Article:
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5. Final Remarks

Although the positive approach to laicism allows to promote different values and ideals, it exposes to the risk of large conflicts between opposing interests. The right to conscientious objection and the freedom of beliefs, expressions of such idea of laicism, often collide with other constitutional principles. In this scenario, boundaries between opposing interests are blurred, as emerges from the analysed decisions. Therefore, it is necessary to rethink on integration policies in order to identify concrete solutions, in particular whether the exercise of the freedom of personal beliefs might have a negative impact on the others and compromise constitutional rights. In the employment relationships, the overcoming of conflicts raised by different religions and by multiculturalism could be mitigated thanks to collective bargaining. Differently to national laws, in fact, collective bargaining is not limited to general statements, but it provides specific and concrete forecasts (on a national, local or a company level), finding a better compromise between employers’ needs and employees’ religious beliefs. Those rules, especially on a company level, might be able to offer more suitable solutions.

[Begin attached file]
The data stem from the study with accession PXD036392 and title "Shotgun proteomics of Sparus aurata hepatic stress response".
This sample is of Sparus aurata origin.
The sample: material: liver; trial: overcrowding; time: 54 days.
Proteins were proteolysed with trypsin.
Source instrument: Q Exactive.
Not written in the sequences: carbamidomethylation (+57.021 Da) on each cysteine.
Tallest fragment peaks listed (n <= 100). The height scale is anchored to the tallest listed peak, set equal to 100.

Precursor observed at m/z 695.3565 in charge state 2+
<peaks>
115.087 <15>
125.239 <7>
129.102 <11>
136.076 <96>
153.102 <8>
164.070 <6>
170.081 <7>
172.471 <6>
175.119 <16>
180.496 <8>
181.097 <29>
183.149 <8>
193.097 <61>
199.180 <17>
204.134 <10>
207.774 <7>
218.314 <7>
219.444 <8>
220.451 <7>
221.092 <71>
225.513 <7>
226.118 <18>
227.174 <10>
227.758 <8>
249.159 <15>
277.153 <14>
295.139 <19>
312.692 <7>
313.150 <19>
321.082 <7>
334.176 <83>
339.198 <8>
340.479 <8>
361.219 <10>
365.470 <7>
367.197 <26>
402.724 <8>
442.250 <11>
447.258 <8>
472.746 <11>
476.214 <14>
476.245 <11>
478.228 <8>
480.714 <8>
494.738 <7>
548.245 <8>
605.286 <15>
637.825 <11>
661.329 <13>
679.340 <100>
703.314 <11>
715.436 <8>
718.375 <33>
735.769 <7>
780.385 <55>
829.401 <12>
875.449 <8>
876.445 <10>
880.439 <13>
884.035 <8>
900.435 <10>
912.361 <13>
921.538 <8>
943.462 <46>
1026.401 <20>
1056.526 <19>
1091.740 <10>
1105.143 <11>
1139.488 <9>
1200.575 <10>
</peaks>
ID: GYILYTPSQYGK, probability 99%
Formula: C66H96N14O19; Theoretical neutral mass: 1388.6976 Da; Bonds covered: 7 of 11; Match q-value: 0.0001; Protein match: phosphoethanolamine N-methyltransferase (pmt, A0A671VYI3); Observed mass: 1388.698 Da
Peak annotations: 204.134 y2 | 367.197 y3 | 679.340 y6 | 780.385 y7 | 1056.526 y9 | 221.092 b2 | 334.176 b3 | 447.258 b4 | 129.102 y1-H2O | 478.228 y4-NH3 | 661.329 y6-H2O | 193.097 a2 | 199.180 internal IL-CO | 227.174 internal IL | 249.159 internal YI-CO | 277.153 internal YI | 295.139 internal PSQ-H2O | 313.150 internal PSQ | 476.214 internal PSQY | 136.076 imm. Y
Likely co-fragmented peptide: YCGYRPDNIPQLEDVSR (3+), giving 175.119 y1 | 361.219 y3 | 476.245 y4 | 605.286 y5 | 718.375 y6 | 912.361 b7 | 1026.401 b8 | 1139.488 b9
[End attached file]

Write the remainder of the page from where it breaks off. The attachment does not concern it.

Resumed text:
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NOTE